Add TLC to Your Workers Compensation Program

August 14, 2009


According to the Bureau of Labor Statistics (BLS), 1 in 15 employees working at a contractor business will likely suffer a work-related injury each year. Workers compensation can account for 35 to 45 percent of your company’s insurance premium, depending on your state. Controlling these costs could mean the difference between a profit or a loss to your bottom line.

Solution to control costs – add TLC

How can you save money on your workers compensation insurance and positively influence employees’ attitudes about their workers compensation benefits?
 Transitional work
 Light duty
 Communication

Returning an injured employee to work is one of the most effective ways to help reduce workers compensation costs. If a contractor can limit the cost of an injury to “medical only” by offering transitional work to an injured employee, the savings can be significant. Most states’ formulas for calculating workers compensation experience modifiers reduce the medical-only cost of the claim by 70 percent, resulting in a lower “experience mod” for the business. (The state exceptions to this rule are Delaware, Georgia, Iowa, Louisiana, Massachusetts, Missouri, New Mexico, New York, Oregon, Pennsylvania, and Texas.)

For a return-to-work/light duty program to be successful, it should be communicated to all employees regularly—before injuries occur. Injured employees will be more willing to cooperate if they are informed of the program in advance. Most employees have only a vague understanding of workers compensation. The employer can help take the mystery out of the process and help employees view the program as a benefit that requires their cooperation and willingness to get back to work.

Even minor injuries can result in lost time on the job. The injured worker often loses the remainder of the day and co-worker productivity may also be affected. A return-to-work/light duty program can help reduce these costs, too. While the effect on workers compensation costs may be minimal for these smaller injuries, increased productivity and enhanced employee morale are worthwhile side benefits. 

Serious injuries require the utmost cooperation from the employee. Morale problems are almost inevitable if the situation is not handled carefully. Seriously injured employees often have genuine fears about losing their jobs and their future earnings. These fears can escalate and worsen the employee’s condition, resulting in an expensive long-term claim. Expressing concern and providing return-to-work/light duty programs can be even more beneficial in these situations. While contractors should avoid guaranteeing available positions for injured employees, they can offer encouragement during recovery and make sure the employee fully understands the process. Good morale is a key to returning an employee to productive work.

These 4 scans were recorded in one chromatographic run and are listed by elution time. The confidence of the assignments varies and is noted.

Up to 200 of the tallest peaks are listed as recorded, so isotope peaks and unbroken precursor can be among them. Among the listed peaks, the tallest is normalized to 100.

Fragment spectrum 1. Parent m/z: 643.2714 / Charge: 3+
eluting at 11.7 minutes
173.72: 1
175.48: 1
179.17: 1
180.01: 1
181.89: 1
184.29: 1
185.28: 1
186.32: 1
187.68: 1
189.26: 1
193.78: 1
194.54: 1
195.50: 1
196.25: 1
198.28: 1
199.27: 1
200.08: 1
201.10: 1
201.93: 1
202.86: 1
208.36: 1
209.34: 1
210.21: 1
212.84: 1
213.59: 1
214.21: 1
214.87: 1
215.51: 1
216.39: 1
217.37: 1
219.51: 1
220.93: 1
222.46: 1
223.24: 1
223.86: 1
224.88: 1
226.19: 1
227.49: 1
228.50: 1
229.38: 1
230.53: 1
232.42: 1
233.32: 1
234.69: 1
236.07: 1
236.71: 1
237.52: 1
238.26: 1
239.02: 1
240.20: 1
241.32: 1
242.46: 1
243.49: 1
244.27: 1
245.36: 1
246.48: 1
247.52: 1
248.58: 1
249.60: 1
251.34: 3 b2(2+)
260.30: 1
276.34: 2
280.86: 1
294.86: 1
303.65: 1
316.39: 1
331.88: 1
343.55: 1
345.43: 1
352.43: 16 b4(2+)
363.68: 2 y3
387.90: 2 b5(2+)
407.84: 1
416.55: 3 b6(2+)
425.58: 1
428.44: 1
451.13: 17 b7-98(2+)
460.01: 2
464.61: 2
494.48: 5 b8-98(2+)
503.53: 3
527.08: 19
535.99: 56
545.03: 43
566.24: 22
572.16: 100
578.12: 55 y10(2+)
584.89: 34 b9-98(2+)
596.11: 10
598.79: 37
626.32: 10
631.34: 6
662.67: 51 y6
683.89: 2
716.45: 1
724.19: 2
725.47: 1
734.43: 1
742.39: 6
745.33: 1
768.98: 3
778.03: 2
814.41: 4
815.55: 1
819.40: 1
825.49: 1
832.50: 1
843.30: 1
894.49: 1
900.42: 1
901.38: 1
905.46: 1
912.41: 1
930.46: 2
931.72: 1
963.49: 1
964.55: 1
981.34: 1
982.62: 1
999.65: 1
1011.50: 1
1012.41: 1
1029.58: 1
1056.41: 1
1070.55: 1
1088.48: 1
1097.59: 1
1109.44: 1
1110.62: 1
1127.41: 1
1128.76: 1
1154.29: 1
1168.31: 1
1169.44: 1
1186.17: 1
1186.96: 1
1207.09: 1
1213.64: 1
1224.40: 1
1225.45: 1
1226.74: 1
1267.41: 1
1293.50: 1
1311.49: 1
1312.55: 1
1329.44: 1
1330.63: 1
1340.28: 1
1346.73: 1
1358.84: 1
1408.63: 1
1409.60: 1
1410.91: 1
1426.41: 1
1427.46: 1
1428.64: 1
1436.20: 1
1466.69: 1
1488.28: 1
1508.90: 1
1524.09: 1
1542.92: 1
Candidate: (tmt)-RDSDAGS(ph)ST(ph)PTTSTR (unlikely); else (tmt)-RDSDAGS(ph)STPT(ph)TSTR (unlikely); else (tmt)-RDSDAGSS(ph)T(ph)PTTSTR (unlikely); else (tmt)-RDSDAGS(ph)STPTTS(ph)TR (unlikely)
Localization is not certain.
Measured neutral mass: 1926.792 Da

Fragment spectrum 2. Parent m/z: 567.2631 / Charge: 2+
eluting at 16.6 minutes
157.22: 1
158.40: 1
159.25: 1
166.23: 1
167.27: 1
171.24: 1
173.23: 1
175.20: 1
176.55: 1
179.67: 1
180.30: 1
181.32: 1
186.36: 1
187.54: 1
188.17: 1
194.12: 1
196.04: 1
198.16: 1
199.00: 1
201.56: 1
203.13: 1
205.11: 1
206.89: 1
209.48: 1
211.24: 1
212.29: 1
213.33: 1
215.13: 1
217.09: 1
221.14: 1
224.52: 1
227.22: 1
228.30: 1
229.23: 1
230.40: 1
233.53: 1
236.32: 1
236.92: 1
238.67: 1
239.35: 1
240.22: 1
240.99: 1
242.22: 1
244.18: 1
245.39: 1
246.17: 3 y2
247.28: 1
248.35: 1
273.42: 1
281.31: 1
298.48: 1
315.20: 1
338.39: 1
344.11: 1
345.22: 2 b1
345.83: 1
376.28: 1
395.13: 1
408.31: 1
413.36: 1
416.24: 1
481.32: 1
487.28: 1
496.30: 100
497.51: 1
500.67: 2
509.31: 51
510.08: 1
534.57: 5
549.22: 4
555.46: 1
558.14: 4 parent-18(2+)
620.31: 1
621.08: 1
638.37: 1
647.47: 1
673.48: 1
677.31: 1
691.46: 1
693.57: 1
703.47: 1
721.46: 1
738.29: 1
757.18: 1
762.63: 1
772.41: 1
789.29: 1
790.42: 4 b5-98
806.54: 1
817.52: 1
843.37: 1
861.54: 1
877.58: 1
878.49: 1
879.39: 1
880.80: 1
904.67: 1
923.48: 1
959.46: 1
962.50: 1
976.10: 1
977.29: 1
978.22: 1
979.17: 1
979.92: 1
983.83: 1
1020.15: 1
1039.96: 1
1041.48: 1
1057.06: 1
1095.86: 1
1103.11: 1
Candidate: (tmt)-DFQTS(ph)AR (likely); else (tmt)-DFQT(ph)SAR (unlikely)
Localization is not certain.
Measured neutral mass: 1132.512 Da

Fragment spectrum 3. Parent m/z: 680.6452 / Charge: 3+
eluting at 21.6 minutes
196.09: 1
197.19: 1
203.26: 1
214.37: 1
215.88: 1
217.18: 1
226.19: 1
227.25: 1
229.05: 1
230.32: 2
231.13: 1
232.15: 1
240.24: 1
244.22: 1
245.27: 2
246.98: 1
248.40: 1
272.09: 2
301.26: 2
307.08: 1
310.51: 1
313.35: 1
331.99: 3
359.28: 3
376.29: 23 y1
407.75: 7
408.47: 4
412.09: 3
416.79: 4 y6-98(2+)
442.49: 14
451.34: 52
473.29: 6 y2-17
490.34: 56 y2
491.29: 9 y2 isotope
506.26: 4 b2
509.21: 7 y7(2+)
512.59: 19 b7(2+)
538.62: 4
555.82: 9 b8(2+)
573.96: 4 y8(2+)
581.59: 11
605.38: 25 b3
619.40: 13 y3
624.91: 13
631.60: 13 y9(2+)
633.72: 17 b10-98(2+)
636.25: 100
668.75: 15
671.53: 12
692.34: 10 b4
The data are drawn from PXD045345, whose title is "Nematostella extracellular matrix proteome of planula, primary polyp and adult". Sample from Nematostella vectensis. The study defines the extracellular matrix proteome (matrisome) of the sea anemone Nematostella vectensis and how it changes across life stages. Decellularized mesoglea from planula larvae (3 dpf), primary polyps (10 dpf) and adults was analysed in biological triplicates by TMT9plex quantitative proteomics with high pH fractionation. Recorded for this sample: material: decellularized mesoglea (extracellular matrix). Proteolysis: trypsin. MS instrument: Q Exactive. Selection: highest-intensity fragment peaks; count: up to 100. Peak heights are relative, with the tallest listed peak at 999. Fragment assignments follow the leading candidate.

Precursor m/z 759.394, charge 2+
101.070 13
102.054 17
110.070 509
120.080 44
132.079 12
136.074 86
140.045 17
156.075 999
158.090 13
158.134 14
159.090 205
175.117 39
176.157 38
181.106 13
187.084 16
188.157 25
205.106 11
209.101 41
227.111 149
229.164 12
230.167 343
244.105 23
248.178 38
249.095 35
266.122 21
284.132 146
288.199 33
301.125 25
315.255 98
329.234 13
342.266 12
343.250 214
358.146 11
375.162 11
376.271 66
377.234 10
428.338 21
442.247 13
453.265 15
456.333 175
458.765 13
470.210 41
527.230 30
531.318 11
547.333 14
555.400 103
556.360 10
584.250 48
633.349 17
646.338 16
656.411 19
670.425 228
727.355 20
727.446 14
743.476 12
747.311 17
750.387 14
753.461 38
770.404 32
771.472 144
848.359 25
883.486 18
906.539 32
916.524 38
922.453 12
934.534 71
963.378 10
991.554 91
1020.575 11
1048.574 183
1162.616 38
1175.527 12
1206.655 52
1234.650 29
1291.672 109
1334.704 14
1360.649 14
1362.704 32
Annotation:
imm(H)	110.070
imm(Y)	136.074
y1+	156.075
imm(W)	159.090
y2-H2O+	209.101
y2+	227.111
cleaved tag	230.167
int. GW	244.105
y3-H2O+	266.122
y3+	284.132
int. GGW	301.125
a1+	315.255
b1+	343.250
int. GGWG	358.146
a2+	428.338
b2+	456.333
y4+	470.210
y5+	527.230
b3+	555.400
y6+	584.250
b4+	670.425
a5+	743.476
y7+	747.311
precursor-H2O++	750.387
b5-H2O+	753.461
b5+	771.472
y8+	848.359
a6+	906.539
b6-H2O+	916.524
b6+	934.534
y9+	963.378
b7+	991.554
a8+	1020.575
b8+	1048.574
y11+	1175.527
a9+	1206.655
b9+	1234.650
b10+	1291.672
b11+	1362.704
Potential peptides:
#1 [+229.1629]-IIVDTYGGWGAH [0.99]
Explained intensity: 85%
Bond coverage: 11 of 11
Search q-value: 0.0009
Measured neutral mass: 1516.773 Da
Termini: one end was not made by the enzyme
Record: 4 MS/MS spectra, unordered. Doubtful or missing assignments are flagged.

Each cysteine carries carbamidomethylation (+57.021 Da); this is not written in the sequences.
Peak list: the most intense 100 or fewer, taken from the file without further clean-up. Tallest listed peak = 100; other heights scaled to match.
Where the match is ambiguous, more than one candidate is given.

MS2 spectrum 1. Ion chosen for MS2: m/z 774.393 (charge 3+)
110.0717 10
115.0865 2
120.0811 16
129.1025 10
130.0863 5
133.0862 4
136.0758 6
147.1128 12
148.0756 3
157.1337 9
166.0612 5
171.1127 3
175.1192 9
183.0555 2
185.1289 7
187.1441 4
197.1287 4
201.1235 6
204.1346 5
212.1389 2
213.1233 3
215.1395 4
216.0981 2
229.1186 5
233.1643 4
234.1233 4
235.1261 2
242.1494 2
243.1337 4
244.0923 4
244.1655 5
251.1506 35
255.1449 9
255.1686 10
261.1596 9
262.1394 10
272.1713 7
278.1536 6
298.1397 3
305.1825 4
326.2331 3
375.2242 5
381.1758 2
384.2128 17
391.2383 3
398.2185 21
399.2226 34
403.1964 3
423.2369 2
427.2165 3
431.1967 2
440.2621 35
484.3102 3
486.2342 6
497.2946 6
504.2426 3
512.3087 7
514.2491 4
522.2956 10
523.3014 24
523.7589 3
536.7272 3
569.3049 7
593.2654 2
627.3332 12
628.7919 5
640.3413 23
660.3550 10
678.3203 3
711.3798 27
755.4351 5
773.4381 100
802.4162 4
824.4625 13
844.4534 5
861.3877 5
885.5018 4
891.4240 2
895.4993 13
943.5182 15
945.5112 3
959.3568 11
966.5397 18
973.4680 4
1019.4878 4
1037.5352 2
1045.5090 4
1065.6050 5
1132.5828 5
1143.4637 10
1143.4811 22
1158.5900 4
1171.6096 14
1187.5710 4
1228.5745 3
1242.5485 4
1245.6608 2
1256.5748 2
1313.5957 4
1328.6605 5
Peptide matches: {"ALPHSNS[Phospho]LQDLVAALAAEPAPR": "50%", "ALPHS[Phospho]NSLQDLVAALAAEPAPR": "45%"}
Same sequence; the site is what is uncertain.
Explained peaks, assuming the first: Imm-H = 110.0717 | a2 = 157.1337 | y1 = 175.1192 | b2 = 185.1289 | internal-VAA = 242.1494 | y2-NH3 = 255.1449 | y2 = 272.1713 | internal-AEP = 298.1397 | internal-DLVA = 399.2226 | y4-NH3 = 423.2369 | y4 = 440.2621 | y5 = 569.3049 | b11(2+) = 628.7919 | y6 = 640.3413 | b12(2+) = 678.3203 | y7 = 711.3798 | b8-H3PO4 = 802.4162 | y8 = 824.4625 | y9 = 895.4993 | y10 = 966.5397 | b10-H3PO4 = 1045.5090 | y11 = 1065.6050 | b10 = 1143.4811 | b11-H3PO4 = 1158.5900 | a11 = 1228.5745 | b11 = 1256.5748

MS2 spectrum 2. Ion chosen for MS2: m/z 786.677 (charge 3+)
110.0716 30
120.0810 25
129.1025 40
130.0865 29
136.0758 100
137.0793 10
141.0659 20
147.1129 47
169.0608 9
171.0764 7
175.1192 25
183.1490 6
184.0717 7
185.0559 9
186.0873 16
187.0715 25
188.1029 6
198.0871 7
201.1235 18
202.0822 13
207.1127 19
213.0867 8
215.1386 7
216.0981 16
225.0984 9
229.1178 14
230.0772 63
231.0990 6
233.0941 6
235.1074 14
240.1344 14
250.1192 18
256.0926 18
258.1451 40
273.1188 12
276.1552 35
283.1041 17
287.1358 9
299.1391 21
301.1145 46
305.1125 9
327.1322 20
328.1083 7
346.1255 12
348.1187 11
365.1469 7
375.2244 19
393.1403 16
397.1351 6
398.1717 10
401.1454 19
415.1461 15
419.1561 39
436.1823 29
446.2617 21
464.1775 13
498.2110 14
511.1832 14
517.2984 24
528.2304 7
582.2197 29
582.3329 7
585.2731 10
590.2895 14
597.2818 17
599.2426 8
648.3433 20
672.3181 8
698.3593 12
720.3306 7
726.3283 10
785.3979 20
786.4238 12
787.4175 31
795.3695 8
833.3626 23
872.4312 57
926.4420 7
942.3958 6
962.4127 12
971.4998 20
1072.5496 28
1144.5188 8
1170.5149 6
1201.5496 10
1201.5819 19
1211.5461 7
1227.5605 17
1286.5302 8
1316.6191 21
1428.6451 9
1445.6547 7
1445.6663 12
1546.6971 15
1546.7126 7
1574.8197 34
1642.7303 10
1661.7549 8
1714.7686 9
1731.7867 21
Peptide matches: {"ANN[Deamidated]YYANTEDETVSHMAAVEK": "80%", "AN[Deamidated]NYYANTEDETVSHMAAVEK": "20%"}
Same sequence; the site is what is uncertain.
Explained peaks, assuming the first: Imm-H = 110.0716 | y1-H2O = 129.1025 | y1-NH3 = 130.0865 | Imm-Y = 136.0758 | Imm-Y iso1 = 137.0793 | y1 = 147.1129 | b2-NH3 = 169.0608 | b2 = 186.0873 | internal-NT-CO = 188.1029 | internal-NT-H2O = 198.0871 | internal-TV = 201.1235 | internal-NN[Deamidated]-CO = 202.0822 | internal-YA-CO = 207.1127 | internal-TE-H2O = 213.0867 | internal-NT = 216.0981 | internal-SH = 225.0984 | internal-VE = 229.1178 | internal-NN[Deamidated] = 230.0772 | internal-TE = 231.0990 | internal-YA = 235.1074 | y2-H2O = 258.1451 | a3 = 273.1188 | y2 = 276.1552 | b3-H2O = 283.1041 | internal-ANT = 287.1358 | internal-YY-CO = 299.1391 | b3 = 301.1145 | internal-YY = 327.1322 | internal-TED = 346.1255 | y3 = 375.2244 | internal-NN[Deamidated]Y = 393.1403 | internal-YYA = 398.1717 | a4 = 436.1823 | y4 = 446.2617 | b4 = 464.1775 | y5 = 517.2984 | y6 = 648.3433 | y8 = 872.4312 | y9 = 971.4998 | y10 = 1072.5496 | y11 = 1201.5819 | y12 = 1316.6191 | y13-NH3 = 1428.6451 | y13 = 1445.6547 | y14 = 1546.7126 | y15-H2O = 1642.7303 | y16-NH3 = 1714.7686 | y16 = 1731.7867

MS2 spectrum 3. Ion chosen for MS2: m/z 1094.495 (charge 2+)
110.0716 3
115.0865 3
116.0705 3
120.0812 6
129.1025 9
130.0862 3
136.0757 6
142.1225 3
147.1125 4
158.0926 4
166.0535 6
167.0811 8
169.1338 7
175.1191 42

Work closely with your insurance company and medical providers so they will understand the requirements of the employee's job and the alternatives that may be available. The injured person may also be included in these discussions to stay informed about the situation. Everyone’s objective is to return the employee to work as soon as possible to reduce workers’ compensation costs and time lost on the job, and to help the employee regain a normal life. Return-to-work/light duty programs can be tailored and flexible to help an employer meet individual employee needs. Different injuries may call for different reasonable accommodations by the employer. The tasks may range from office work to custodial work. If the employee can perform some but not all duties of his or her regular job, the “transitional” tasks should be modified to adapt to the employee’s capabilities.

Employees want peace of mind and assurance that they will be treated fairly if they are injured. It is crucial to contact the injured employee and express the company’s concern as soon as possible after an injury occurs. The first contact is also an opportunity to explain the workers’ compensation process and answer any of the employee's questions. Periodic contact is recommended throughout the recovery period to receive updates on the employee's condition and determine when the person can return to work.

A little TLC can go a long way to help you control workers compensation costs. When injured employees return to work more quickly and feel good about how they were treated, they tell co-workers about their positive experience. Morale improves throughout the company and the recovered employees may become your most dedicated and loyal workers.

 

This article provided courtesy of Federated Mutual Insurance Company, your association’s recommended insurer.  This publication is intended to provide general recommendations regarding risk prevention.  It is not intended to include all steps or processes necessary to adequately protect you, your business or your customers. You should always consult your personal attorney and insurance professional for advice unique to you and your business.  ©Copyright 2008 Federated Mutual Insurance Company, All Rights Reserved. 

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